PHARMACY

Senate Finance Committee passes Baucus healthcare bill

BY Allison Cerra

WASHINGTON The Senate Finance Committee passed a long-awaited $829 billion healthcare bill Tuesday by a 14-9 vote.

Sen. Olympia Snowe, R-Maine, whose vote was crucial to Democrats, was the only Republican to support the Democratic legislation.

The total cost of the Senate proposal – aimed at overhauling the nation’s health system and broadening health coverage – would be $829 billion over the next 10 years, according to a CBO report issued Oct. 7. That cost includes $345 billion in additional spending for Medicaid and the Children’s Health Insurance Program, as well as federal outlays of $461 billion to help lower-income Americans buy insurance if they can’t afford it under the mandatory coverage plan advanced in the Senate and Obama health proposals.

Despite those costs, the Congressional Budget Office projected the Senate plan will cut long-term health costs. The reform bill, hammered out over the summer with the strong support of Finance Committee chairman Max Baucus, D-Mont., would lower the federal deficit by $81 billion while extending insurance benefits to another 29 million Americans, congressional budgeters predicted. The savings would come largely by slowing the projected rise in Medicare spending – in particular by shaving $117 billion in payments to privately run Medicaid Advantage plans – and by taxing high-cost insurance policies.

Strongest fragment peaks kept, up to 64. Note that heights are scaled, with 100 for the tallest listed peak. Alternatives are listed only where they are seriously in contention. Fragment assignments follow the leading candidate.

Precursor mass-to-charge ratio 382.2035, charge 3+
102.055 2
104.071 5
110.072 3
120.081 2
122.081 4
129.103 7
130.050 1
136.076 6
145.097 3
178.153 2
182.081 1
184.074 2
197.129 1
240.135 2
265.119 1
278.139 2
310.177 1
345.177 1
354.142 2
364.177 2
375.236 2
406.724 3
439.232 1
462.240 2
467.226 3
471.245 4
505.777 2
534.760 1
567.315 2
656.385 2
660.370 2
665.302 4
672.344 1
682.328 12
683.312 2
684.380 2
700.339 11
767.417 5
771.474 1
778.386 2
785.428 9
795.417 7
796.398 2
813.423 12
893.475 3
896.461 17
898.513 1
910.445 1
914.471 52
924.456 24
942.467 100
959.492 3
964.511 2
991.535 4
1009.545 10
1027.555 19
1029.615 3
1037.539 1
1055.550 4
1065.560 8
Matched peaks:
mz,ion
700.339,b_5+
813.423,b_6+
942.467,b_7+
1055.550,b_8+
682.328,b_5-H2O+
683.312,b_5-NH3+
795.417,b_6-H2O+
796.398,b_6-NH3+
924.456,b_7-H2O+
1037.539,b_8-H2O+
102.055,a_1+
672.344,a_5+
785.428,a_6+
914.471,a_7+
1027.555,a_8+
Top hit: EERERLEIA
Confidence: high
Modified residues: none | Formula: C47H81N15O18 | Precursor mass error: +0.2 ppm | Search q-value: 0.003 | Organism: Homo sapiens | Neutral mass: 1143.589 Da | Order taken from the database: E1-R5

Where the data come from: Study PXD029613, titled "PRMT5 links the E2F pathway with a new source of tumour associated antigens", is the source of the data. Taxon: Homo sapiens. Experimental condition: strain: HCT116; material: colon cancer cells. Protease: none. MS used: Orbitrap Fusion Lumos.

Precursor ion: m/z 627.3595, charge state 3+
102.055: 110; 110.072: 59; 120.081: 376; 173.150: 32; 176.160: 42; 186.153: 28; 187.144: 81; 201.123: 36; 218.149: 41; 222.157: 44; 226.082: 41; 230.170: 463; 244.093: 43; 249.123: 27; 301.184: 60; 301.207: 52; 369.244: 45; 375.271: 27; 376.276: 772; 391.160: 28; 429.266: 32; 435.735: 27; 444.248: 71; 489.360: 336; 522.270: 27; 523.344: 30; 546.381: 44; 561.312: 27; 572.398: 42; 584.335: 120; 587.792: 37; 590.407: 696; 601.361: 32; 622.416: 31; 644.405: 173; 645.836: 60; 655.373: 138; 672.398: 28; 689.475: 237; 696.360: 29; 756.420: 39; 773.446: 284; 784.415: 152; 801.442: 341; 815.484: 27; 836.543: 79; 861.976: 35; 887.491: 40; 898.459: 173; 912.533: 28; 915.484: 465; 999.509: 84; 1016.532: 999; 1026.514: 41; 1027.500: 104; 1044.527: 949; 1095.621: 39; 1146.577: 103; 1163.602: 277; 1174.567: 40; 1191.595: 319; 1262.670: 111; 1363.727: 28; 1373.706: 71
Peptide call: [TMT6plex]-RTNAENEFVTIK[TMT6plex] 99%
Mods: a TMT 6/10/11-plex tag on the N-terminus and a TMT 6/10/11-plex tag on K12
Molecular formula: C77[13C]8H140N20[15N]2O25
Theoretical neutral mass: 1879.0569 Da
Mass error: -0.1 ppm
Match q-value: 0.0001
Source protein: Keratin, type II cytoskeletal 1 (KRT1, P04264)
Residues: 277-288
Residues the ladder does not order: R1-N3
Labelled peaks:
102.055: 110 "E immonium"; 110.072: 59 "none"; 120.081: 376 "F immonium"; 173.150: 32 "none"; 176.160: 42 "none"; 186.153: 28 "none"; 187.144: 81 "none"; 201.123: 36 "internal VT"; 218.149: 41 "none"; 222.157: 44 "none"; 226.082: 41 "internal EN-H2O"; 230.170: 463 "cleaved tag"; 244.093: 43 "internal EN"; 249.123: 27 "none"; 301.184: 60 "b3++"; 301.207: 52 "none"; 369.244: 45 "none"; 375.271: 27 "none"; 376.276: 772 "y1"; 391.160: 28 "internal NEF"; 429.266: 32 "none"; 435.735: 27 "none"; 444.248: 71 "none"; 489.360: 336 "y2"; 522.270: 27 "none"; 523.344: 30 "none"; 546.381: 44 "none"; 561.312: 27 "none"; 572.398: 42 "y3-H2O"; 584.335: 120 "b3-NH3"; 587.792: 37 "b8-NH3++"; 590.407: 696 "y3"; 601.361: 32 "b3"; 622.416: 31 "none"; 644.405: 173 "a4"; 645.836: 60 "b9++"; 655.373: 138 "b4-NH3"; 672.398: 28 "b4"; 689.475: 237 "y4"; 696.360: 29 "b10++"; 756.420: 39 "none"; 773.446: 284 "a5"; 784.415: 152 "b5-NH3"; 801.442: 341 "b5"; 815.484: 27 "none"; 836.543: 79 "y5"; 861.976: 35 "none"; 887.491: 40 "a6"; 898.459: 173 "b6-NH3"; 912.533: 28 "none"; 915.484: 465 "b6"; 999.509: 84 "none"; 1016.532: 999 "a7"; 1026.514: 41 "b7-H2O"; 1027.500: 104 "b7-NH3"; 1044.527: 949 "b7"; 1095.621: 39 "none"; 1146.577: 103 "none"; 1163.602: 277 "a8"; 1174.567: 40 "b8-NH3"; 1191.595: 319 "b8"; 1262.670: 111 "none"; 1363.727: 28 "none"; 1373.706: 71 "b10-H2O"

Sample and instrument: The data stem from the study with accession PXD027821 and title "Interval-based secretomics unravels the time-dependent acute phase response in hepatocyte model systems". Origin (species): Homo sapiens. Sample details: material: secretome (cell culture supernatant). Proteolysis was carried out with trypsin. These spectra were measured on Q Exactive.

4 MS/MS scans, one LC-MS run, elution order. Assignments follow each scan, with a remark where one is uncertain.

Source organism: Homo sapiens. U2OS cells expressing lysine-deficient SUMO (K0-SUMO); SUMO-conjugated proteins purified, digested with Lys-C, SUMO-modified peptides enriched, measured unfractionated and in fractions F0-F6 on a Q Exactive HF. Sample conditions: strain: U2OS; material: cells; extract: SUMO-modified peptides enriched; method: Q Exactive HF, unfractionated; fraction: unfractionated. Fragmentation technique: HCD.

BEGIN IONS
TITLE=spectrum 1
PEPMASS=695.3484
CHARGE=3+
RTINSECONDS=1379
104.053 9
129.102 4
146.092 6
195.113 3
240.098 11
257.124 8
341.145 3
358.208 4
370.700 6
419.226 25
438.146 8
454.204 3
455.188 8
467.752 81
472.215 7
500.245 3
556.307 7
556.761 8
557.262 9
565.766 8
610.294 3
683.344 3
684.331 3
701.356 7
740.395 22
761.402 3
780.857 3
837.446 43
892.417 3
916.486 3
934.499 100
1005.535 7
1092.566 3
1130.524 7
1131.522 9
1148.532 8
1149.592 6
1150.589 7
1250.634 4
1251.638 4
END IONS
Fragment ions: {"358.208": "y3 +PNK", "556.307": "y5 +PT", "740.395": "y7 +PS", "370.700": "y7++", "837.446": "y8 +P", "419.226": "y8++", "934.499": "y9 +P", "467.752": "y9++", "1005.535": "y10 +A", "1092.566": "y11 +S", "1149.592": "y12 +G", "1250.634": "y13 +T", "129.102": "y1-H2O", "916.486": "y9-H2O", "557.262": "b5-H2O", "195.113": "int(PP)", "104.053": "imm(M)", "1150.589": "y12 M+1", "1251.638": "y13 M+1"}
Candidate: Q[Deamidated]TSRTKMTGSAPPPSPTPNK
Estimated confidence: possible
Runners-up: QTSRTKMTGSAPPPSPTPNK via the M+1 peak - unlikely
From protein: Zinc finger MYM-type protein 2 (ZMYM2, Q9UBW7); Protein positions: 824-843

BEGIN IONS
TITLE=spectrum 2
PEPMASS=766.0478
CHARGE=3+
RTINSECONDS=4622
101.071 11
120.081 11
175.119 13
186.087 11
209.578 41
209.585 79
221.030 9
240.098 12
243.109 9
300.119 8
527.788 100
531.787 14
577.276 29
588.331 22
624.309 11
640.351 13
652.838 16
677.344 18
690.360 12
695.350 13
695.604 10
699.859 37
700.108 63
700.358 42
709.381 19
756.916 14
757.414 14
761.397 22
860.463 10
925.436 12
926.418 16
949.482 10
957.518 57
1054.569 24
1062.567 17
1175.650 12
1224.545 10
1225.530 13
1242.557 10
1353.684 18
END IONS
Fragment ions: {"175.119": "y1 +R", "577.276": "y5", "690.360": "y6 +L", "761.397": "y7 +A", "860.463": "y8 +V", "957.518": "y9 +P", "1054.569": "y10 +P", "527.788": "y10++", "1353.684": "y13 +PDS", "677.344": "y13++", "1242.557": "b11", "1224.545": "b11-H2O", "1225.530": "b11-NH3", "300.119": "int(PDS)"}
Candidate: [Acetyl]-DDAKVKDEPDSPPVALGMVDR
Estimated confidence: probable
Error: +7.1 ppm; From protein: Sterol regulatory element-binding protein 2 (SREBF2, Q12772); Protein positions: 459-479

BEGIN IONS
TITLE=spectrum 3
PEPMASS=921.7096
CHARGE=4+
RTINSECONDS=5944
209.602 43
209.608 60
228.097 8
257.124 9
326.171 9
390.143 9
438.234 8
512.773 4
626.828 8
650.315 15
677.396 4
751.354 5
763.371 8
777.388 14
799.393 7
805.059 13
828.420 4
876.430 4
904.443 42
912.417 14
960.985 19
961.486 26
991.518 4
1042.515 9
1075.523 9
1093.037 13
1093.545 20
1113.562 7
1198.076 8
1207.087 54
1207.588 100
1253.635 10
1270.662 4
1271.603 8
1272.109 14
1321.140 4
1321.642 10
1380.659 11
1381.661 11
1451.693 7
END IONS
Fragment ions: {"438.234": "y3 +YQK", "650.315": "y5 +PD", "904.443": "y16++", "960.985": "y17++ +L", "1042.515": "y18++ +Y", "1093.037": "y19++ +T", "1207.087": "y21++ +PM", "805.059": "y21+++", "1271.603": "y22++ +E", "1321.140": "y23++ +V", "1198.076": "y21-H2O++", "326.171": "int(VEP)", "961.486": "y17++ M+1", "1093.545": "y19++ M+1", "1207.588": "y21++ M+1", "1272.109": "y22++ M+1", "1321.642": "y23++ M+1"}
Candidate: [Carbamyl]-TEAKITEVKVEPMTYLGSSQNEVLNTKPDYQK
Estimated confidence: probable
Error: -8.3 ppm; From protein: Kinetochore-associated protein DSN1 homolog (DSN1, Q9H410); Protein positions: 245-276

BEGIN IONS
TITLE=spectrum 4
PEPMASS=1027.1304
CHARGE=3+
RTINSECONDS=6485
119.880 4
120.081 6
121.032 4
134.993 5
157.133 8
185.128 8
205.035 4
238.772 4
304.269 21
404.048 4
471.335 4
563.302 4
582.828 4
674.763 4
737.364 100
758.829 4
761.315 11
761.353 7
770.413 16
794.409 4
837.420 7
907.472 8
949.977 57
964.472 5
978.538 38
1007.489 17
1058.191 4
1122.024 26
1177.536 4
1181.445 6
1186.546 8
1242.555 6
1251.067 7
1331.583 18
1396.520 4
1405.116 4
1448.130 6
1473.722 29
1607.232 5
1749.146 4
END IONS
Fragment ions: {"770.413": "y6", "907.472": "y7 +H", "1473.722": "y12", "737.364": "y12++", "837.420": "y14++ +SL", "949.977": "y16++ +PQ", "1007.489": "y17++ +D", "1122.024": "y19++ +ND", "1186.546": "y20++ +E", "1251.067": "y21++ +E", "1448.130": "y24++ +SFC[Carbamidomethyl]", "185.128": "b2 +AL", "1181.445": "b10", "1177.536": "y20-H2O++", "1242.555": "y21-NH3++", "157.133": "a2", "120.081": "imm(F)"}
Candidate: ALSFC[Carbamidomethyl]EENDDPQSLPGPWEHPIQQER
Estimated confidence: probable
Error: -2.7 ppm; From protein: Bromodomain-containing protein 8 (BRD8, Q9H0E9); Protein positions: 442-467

The advance of the so-called America’s Healthy Future Act out of committee drew praise – and a hopeful reaction – from the independent pharmacy lobby. The bill, noted the National Community Pharmacists Association this afternoon, “includes several provisions ensuring the ability of community pharmacies to continue providing critical services to patients.”

In a statement, NCPA EVP and CEO Bruce Roberts commended the Finance Committee and the leadership of its chairman, Montana Democrat Max Baucus. “Chairman Baucus understands the significant role community pharmacies play, and we appreciate his support,” said Roberts.

Among the bill’s pharmacy-friendly elements, he noted, was language that gives pharmacies a somewhat more generous reimbursement for dispensing generic drugs to patients covered by Medicaid. Under a formula supported by Baucus, Medicaid would pay pharmacies 175% of the weighted average of the average manufacturer’s price of the generic.

Roberts called that provision “a very good start to protecting beneficiary access to community pharmacies while avoiding severe cuts that would do the opposite.

“We want to continue to work with the Senate and the Congress to assure that the level remains high enough for community pharmacies to continue to keep their doors open and provide pharmacy services to Medicaid patients,” added NCPA’s top manager.